Over the last few years, flash drives or solid-state drives (SSDs), as they are commonly known, have become very popular and for all the right reasons. First and foremost, it offers exponentially higher data input/output per second (IOPS) and much better performance (access time and latency) than the older spinning disks or hard disk drives (HDDs), almost to the tune of 20x in some cases. They consume less power, generate less heat, and cause lower acoustical noise—no moving part, so less physical wear, and tear. Most importantly, the price point is trending downwards, making them much more affordable, reflecting a continuous evolution of the technology and economies of scale.
Now, all that is good, but do you ever wonder why there are different costs for the same flash drive capacity with a similar interface (SAS or SATA) from the same manufacturer or why a 3.2TB flash drive costs more than a 3.8TB flash drive?
When I ask my customers which flash drive they want while building a server or a storage solution, they are often unsure. Sometimes they opt to go with the least expensive one without understanding how it may impact their client's total cost of ownership (TCO).
One of the key factors contributing to a flash drive's varying cost is its endurance, or in simple words, how long the drive will last before one needs to replace it.
Writing to a Flash Drive
To understand flash endurance, we need to know how a flash drive writes. At a very high level, we should understand that when a write instruction comes to the flash drive, the drive cannot directly write on to an existing block/page/cell that already contains data. It copies the existing data with the changed data on a new empty block/page/cell. Once done, it erases the old data, and that block/page/cell becomes available for a new write.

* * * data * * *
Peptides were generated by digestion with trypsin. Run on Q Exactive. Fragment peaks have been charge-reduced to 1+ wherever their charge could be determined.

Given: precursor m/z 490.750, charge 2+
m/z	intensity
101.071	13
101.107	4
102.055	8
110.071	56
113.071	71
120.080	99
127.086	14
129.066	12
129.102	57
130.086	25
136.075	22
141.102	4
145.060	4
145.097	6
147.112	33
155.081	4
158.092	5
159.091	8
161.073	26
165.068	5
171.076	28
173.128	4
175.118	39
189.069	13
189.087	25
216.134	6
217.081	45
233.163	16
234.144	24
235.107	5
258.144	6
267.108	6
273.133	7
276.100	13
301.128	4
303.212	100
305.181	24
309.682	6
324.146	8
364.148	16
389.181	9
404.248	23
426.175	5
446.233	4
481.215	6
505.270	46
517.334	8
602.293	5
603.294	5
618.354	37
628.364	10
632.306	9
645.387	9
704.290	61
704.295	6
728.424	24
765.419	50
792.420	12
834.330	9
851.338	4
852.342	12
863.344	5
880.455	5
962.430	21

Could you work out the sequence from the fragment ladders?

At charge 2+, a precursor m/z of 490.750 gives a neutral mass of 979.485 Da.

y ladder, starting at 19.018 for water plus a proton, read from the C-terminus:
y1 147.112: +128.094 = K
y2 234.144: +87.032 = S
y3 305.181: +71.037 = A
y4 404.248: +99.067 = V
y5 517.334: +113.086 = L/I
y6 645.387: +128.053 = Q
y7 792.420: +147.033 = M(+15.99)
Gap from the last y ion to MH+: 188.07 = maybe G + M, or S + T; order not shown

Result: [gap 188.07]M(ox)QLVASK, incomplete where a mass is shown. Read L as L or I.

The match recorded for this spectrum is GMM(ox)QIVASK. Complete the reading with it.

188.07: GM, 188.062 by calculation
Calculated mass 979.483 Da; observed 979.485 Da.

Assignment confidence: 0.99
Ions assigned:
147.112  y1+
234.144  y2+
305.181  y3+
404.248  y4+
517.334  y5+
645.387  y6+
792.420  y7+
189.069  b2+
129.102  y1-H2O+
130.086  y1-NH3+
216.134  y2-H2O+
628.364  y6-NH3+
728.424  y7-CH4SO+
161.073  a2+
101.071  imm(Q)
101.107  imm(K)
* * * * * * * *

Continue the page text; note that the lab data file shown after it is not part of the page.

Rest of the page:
Here's an everyday example to help you better understand the process. Imagine that you have a piece of paper that you can write on with a pencil and fill the entire page with content. The next time you want to write something on that same paper, you have to erase it first and then write on it, and the process continues. There will come a time when you cannot erase and re-write on the page anymore as it has worn out. You have to discard it and start with a new piece of paper.
When data gets written on to a flash cell, which is the smallest unit of a flash medium, the cell holds an electric charge (data) in a transistor with insulation around it. This insulation wears out with increasing write/erase cycles, and eventually, the cell cannot be used anymore.
How many write/erase cycles a flash cell can sustain depends on the flash technology used in the drive. The most common flash technologies are Single-Level Cell (SLC), Multi-Level Cell (MLC), and Triple Level Cell (TLC). The maximum number of write/erase cycles an SLC flash cell can sustain is about 100,000. However, a TLC flash cell can sustain about 3,000 write/erase cycles.
Also, to enhance these endurance levels, various manufactures of disk and storage use additional technologies such as Wear-Leveling, Over-Provisioning, Bad-Block algorithm, to name a few.
Once all encompassed, manufacturers publish a metric to measure a flash drive's life in terms of "Drive Writes Per Day" (DWPD) measured over a set period, typically 5 to 7 years.
Usually, the higher the DWPD rating, the more expensive the drive is. Hence you see flash drives with the same capacity from the same manufacturer having different price points.
Now let's consider the example of a 1.92TB flash drive with 1 DWPD measured over five years. This drive can sustain a full capacity (1.92TB) write per day for up to five years. If one writes more data than 1.92TB per day on that drive, it likely will not last up to 5 years, which brings us to my next point about what to do before selecting the flash drive.
Before selecting the flash drive, we should try to understand the environment's read/write characteristics. For a more read-intensive workload (e.g., 70/30 read/write ratio), a flash drive with a lower DWPD, for example, 1 to 3, should be okay, whereas for a more write-intensive workload (e.g., 20/80 read/write ratio), it's better to go with a 5 to 10 DWPD flash drive. Otherwise, we may end up causing customer grievances by selling a low DWPD drive for a write-heavy environment or overselling a high DWPD drive in a read-intensive environment.
If you have any question or want to learn more about flash storage, please contact us.
About the AuthorMore Content by Saad Islam